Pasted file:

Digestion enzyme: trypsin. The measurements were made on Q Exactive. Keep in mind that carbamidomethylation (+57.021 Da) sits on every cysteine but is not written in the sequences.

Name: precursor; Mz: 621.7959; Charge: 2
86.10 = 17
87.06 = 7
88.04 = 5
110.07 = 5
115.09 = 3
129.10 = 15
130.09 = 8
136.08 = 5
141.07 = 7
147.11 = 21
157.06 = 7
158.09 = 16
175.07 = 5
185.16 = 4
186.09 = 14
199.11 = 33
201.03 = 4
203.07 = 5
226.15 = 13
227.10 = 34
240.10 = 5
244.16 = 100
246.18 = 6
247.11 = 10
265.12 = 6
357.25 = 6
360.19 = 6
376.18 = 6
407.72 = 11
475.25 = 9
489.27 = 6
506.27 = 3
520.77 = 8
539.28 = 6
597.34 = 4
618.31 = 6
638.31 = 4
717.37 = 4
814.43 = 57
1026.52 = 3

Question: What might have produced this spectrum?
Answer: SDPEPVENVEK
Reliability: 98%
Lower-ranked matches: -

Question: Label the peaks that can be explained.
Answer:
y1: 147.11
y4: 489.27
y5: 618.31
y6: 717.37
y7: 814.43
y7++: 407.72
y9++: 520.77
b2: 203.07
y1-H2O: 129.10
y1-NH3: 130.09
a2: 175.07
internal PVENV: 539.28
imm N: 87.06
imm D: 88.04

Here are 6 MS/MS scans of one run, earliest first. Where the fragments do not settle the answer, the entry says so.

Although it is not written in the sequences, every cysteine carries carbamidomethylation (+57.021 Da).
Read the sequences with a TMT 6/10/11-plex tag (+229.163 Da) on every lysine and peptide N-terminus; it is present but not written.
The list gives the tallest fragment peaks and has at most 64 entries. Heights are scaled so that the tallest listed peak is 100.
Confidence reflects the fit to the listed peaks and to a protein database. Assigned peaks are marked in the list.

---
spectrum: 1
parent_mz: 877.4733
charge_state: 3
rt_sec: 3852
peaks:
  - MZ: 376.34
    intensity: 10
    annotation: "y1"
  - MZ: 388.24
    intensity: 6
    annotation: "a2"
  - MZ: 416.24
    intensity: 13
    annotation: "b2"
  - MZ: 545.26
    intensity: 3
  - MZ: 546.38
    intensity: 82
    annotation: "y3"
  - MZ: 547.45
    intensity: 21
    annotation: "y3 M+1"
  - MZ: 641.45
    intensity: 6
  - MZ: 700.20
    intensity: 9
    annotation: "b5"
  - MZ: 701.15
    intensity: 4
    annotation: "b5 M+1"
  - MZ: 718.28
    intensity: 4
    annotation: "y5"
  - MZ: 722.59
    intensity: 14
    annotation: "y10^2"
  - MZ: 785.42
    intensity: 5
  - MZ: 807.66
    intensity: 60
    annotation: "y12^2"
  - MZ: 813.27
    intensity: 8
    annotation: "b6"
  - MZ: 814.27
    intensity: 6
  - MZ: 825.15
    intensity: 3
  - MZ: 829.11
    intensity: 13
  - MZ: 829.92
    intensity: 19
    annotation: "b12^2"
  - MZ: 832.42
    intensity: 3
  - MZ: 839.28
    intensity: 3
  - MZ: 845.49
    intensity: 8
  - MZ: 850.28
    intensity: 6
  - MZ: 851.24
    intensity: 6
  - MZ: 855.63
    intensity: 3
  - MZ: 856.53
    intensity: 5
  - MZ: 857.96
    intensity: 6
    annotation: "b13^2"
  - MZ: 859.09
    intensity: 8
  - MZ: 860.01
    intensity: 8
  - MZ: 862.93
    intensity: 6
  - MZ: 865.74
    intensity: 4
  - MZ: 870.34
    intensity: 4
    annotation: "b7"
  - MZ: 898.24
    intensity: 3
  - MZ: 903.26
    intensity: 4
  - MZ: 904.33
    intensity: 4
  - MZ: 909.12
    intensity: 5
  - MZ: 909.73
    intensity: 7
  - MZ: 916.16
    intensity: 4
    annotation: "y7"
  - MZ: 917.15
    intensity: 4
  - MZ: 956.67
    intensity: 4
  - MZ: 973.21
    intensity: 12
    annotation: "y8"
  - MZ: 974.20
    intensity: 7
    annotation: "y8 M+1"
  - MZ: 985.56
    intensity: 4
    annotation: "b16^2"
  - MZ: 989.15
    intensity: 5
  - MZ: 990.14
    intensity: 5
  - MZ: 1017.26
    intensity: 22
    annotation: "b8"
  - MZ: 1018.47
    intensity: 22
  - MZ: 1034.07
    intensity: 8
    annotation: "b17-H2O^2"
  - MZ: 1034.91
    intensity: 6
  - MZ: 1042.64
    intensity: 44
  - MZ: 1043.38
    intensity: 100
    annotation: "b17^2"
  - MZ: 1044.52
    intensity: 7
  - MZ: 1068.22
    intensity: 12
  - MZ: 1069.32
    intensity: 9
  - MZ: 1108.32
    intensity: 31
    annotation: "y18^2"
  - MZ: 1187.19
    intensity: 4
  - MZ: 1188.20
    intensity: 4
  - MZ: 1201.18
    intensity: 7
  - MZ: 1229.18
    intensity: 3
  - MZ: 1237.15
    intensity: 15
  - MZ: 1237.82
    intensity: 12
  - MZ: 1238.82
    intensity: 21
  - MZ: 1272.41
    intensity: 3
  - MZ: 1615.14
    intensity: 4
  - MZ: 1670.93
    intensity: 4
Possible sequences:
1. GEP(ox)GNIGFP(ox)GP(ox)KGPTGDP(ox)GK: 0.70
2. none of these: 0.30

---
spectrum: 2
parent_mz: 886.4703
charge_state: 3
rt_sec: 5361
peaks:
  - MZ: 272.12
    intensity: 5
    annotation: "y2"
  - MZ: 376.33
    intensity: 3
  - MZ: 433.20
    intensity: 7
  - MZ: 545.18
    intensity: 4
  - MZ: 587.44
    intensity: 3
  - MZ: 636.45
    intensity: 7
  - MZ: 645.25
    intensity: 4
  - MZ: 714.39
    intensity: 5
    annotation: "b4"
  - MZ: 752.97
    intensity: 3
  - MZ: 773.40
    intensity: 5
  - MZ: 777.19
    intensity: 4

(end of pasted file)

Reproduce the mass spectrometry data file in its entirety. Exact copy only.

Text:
Digestion enzyme: trypsin. The measurements were made on Q Exactive. Keep in mind that carbamidomethylation (+57.021 Da) sits on every cysteine but is not written in the sequences.

Name: precursor; Mz: 621.7959; Charge: 2
86.10 = 17
87.06 = 7
88.04 = 5
110.07 = 5
115.09 = 3
129.10 = 15
130.09 = 8
136.08 = 5
141.07 = 7
147.11 = 21
157.06 = 7
158.09 = 16
175.07 = 5
185.16 = 4
186.09 = 14
199.11 = 33
201.03 = 4
203.07 = 5
226.15 = 13
227.10 = 34
240.10 = 5
244.16 = 100
246.18 = 6
247.11 = 10
265.12 = 6
357.25 = 6
360.19 = 6
376.18 = 6
407.72 = 11
475.25 = 9
489.27 = 6
506.27 = 3
520.77 = 8
539.28 = 6
597.34 = 4
618.31 = 6
638.31 = 4
717.37 = 4
814.43 = 57
1026.52 = 3

Question: What might have produced this spectrum?
Answer: SDPEPVENVEK
Reliability: 98%
Lower-ranked matches: -

Question: Label the peaks that can be explained.
Answer:
y1: 147.11
y4: 489.27
y5: 618.31
y6: 717.37
y7: 814.43
y7++: 407.72
y9++: 520.77
b2: 203.07
y1-H2O: 129.10
y1-NH3: 130.09
a2: 175.07
internal PVENV: 539.28
imm N: 87.06
imm D: 88.04

Here are 6 MS/MS scans of one run, earliest first. Where the fragments do not settle the answer, the entry says so.

Although it is not written in the sequences, every cysteine carries carbamidomethylation (+57.021 Da).
Read the sequences with a TMT 6/10/11-plex tag (+229.163 Da) on every lysine and peptide N-terminus; it is present but not written.
The list gives the tallest fragment peaks and has at most 64 entries. Heights are scaled so that the tallest listed peak is 100.
Confidence reflects the fit to the listed peaks and to a protein database. Assigned peaks are marked in the list.

---
spectrum: 1
parent_mz: 877.4733
charge_state: 3
rt_sec: 3852
peaks:
  - MZ: 376.34
    intensity: 10
    annotation: "y1"
  - MZ: 388.24
    intensity: 6
    annotation: "a2"
  - MZ: 416.24
    intensity: 13
    annotation: "b2"
  - MZ: 545.26
    intensity: 3
  - MZ: 546.38
    intensity: 82
    annotation: "y3"
  - MZ: 547.45
    intensity: 21
    annotation: "y3 M+1"
  - MZ: 641.45
    intensity: 6
  - MZ: 700.20
    intensity: 9
    annotation: "b5"
  - MZ: 701.15
    intensity: 4
    annotation: "b5 M+1"
  - MZ: 718.28
    intensity: 4
    annotation: "y5"
  - MZ: 722.59
    intensity: 14
    annotation: "y10^2"
  - MZ: 785.42
    intensity: 5
  - MZ: 807.66
    intensity: 60
    annotation: "y12^2"
  - MZ: 813.27
    intensity: 8
    annotation: "b6"
  - MZ: 814.27
    intensity: 6
  - MZ: 825.15
    intensity: 3
  - MZ: 829.11
    intensity: 13
  - MZ: 829.92
    intensity: 19
    annotation: "b12^2"
  - MZ: 832.42
    intensity: 3
  - MZ: 839.28
    intensity: 3
  - MZ: 845.49
    intensity: 8
  - MZ: 850.28
    intensity: 6
  - MZ: 851.24
    intensity: 6
  - MZ: 855.63
    intensity: 3
  - MZ: 856.53
    intensity: 5
  - MZ: 857.96
    intensity: 6
    annotation: "b13^2"
  - MZ: 859.09
    intensity: 8
  - MZ: 860.01
    intensity: 8
  - MZ: 862.93
    intensity: 6
  - MZ: 865.74
    intensity: 4
  - MZ: 870.34
    intensity: 4
    annotation: "b7"
  - MZ: 898.24
    intensity: 3
  - MZ: 903.26
    intensity: 4
  - MZ: 904.33
    intensity: 4
  - MZ: 909.12
    intensity: 5
  - MZ: 909.73
    intensity: 7
  - MZ: 916.16
    intensity: 4
    annotation: "y7"
  - MZ: 917.15
    intensity: 4
  - MZ: 956.67
    intensity: 4
  - MZ: 973.21
    intensity: 12
    annotation: "y8"
  - MZ: 974.20
    intensity: 7
    annotation: "y8 M+1"
  - MZ: 985.56
    intensity: 4
    annotation: "b16^2"
  - MZ: 989.15
    intensity: 5
  - MZ: 990.14
    intensity: 5
  - MZ: 1017.26
    intensity: 22
    annotation: "b8"
  - MZ: 1018.47
    intensity: 22
  - MZ: 1034.07
    intensity: 8
    annotation: "b17-H2O^2"
  - MZ: 1034.91
    intensity: 6
  - MZ: 1042.64
    intensity: 44
  - MZ: 1043.38
    intensity: 100
    annotation: "b17^2"
  - MZ: 1044.52
    intensity: 7
  - MZ: 1068.22
    intensity: 12
  - MZ: 1069.32
    intensity: 9
  - MZ: 1108.32
    intensity: 31
    annotation: "y18^2"
  - MZ: 1187.19
    intensity: 4
  - MZ: 1188.20
    intensity: 4
  - MZ: 1201.18
    intensity: 7
  - MZ: 1229.18
    intensity: 3
  - MZ: 1237.15
    intensity: 15
  - MZ: 1237.82
    intensity: 12
  - MZ: 1238.82
    intensity: 21
  - MZ: 1272.41
    intensity: 3
  - MZ: 1615.14
    intensity: 4
  - MZ: 1670.93
    intensity: 4
Possible sequences:
1. GEP(ox)GNIGFP(ox)GP(ox)KGPTGDP(ox)GK: 0.70
2. none of these: 0.30

---
spectrum: 2
parent_mz: 886.4703
charge_state: 3
rt_sec: 5361
peaks:
  - MZ: 272.12
    intensity: 5
    annotation: "y2"
  - MZ: 376.33
    intensity: 3
  - MZ: 433.20
    intensity: 7
  - MZ: 545.18
    intensity: 4
  - MZ: 587.44
    intensity: 3
  - MZ: 636.45
    intensity: 7
  - MZ: 645.25
    intensity: 4
  - MZ: 714.39
    intensity: 5
    annotation: "b4"
  - MZ: 752.97
    intensity: 3
  - MZ: 773.40
    intensity: 5
  - MZ: 777.19
    intensity: 4